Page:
The first new-to-me visit on our spring break road trip was Anza-Borrego State Park in the southern California desert. We arrived late in the day on Monday and had just a brief chance to look around. On Tuesday we got up early and went for a hike, trying to avoid some of the midday heat. Fortunately there was a bit of a breeze, which helped with the heat but made flower picture-taking challenging.
Anza-Borrego is located in the Colorado Desert, which is a western subdivision of the Sonoran Desert. The Colorado is a low-altitude desert (most of the surrounding hills are only ~900 meters tall) and thus gets much hotter in the summer than deserts at higher elevations, and very rarely experiences a winter frost. Winter is the main rainy season and some regions also receive rain during a late-summer monsoon season.
After a rainy winter, the desert explodes into vibrant life:
The color of the day at Anza-Borrego was yellow. More details on the yellow players in a bit.
It had rained a few days prior to our visit, and there a stream was flowing through the desert.
This running water would be a temporary situation, of course, but one that is of great help to the wildlife in the park. At the park visitor center I read that wildlife large and small come to drink from the shallow streams, and that if we were to see bighorn sheep approaching the water we should stay out of their way. Water is so scarce for these animals that any delay in getting to it, or any separation of individuals from their family unit could be very stressful. I didn't know whether or not we'd even see the sheep, since they are shy, but we got lucky!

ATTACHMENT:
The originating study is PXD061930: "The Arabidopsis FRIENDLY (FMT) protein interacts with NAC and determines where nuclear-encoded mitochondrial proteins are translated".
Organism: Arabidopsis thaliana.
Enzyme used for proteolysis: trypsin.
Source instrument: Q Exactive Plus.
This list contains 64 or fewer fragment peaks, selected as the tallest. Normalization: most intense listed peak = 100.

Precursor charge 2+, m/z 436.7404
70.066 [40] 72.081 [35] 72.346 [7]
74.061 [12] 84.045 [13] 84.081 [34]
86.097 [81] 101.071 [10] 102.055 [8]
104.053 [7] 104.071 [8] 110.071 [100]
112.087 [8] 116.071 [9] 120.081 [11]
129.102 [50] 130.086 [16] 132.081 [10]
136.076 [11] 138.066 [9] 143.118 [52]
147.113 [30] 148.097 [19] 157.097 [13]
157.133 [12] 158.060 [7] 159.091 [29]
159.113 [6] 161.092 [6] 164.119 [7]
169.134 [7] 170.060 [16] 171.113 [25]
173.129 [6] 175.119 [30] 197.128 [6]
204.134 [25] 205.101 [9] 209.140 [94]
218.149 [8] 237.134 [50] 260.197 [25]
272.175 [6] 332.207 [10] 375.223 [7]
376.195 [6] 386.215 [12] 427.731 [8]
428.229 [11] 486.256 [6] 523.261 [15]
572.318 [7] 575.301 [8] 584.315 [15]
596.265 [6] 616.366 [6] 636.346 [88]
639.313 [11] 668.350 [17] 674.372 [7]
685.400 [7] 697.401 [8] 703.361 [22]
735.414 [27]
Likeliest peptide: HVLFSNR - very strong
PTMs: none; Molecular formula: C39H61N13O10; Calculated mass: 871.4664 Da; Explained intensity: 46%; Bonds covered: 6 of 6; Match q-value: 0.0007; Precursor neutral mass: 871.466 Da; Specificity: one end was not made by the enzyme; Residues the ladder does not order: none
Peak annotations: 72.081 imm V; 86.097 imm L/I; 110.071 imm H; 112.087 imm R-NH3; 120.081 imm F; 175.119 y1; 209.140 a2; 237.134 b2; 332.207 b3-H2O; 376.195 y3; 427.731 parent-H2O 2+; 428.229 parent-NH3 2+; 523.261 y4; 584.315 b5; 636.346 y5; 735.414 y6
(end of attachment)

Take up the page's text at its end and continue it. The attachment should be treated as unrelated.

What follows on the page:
Handsome fellow, isn't he? He was eating and didn't seem to mind us hikers as long as we stayed on the trail. Of course, there was an idiot who approached too close to get a better photo, and this ram wasn't happy about it. He withdrew away from us and then went about his business. Other sheep wandered through, too, to forage or drink from the stream. But this big guy gave me the best photo op.
A visit to the desert this spring, after all the rain we had over the winter, was all about the wildflowers. Most of them were new to me. One thing that struck me was that, instead of the carpets of color that we'd seen at Carrizo Plain or Antelope Valley, flowers at Anzo-Borrega were much more widely dispersed. Some species were very common and others I didn't see more than once or twice.
As I mentioned above, yellow was the predominant color at Anza-Borrego. There were several daisy-like flowers in both yellow and white, and some were very common. Fortunately for me, the visitor center had an easy-to-use pictorial guide of the most common wildflowers; using that, some wildflower field guides that we brought with us, and Calflora.org, I may have identified them all correctly. I'm sure that somebody will point out any identifications that I got wrong.
One of the defining characteristics of E. farinosa is the way that the blossoms are raised up above the grayish-green foliage. It's a cool morphology, and makes the plant look very different when you see it from the side. Here's a shot that shows it:
And brittlebush was very abundant!
Another very abundant yellow flower was the very aptly named desert dandelion, Malacothrix glabrata. It looks like a typical dandelion, perhaps a more pale buttery color than usual, and when mature the blossoms have a small purplish red spot in the center.